Pandora reaches No 2 spot in US luxury market

Pandora's popularity may be waning in Australia but it has just been ranked the No 2 luxury jewellery brand in the US.
Pandora‘s popularity may be waning in Australia but it has just been ranked the No 2 luxury jewellery brand in the US by Unity Marketing.
Conducted last month, the company’s latest survey of “1250+ luxury consumers”  with an average income of $US300,000, found that Pandora trailed only Tiffany in  “number of purchases” in the US luxury jewellery market.
According to Unity Marketing president Pamela Danziger, the perhaps surprising result fits right in with Pandora’s stated goal of becoming “the world’s most recognised jewellery brand.”
She said that despite the brand’s obvious popularity many jewellers were largely unaware of its impact on their sales.
“At a recent conference I attended, a panel of jewellery designers all said they felt no impact of Pandora on their businesses but they may want to put their ears a little closer to the ground, because Pandora is gaining on them and is poised to be a game-changer in the luxury jewellery industry.”
She said the “paradigm-shifting jewellery brand”, which gives customers the ability to design their own jewellery pieces, meets the needs of the current economic climate and luxury consumer behavior in two ways:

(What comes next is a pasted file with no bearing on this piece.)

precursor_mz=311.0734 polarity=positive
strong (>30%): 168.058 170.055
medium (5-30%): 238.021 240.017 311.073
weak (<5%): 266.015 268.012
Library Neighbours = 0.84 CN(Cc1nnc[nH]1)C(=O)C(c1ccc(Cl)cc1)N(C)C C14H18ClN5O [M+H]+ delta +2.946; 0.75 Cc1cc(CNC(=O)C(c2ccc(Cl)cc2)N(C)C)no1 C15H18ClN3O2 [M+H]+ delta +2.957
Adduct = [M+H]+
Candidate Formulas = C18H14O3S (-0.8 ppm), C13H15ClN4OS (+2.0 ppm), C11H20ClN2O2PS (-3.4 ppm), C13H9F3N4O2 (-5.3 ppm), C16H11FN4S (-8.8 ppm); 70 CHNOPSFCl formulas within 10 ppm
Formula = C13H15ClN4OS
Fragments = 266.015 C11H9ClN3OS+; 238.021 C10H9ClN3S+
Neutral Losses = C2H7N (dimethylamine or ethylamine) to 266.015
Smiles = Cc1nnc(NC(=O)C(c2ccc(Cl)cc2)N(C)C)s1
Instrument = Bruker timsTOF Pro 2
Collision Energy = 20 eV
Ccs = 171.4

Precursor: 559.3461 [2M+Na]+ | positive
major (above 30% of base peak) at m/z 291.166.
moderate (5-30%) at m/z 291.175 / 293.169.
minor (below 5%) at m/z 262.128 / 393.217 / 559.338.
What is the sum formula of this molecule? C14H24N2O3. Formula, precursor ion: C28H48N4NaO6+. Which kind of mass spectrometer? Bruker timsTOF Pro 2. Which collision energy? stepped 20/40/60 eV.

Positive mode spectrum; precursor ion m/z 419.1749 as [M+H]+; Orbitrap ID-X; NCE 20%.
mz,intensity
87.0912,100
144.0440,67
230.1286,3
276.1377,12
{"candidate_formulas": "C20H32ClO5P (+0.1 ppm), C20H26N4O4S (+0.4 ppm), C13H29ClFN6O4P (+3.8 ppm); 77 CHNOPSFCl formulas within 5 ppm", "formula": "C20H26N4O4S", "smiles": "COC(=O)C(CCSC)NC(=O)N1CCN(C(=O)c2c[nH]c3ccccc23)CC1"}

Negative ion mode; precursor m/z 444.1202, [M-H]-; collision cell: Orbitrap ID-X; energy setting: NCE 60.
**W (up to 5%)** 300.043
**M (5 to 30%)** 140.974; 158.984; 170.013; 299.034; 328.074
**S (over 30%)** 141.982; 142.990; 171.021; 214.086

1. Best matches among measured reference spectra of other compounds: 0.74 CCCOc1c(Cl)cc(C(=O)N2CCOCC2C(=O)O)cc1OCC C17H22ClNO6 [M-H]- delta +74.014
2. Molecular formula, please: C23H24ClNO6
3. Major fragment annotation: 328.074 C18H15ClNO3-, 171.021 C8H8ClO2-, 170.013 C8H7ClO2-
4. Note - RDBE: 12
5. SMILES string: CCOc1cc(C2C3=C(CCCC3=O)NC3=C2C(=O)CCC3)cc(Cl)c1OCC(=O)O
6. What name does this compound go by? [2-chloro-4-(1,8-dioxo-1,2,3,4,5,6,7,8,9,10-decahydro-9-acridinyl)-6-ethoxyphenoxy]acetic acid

• First, luxury consumers consistently report valuing experiences over physical possessions when they make a purchase of luxury.  The Pandora jewellery fits right in by allowing luxury consumers to pick pieces with meaning for them to commemorate a special experience, plus they get the experiential thrill of designing their own jewellery piece.
  • Second, the unique nature of the pieces means that it is highly unlikely an affluent consumer will see her jewellery expression on the arm of another.  This is critical in this time of increasing class warfare and backlash against the rich, when an identifiable piece of luxury jewellery that obviously comes from an expensive brand may make a tone-deaf statement in a climate of continued economic uncertainty.  Pandora jewellery allows the personality of the wearer to be more important than the branding message.
She stressed however that the rise of Pandora is not the only “non-luxury” player threatening luxury brands.
“In the luxury market, competition is coming from unexpected places,” she said. “Just because your brand is “luxury” doesn’t give it immunity from competition from non-luxury players or a guarantee of keeping your affluent customers.”
“Mass brands – like L’Oreal Paris, JC Penney’s, Ann Taylor, and Amazon.com – are all getting more than their fair share of sales among luxury-leaning affluent consumers.”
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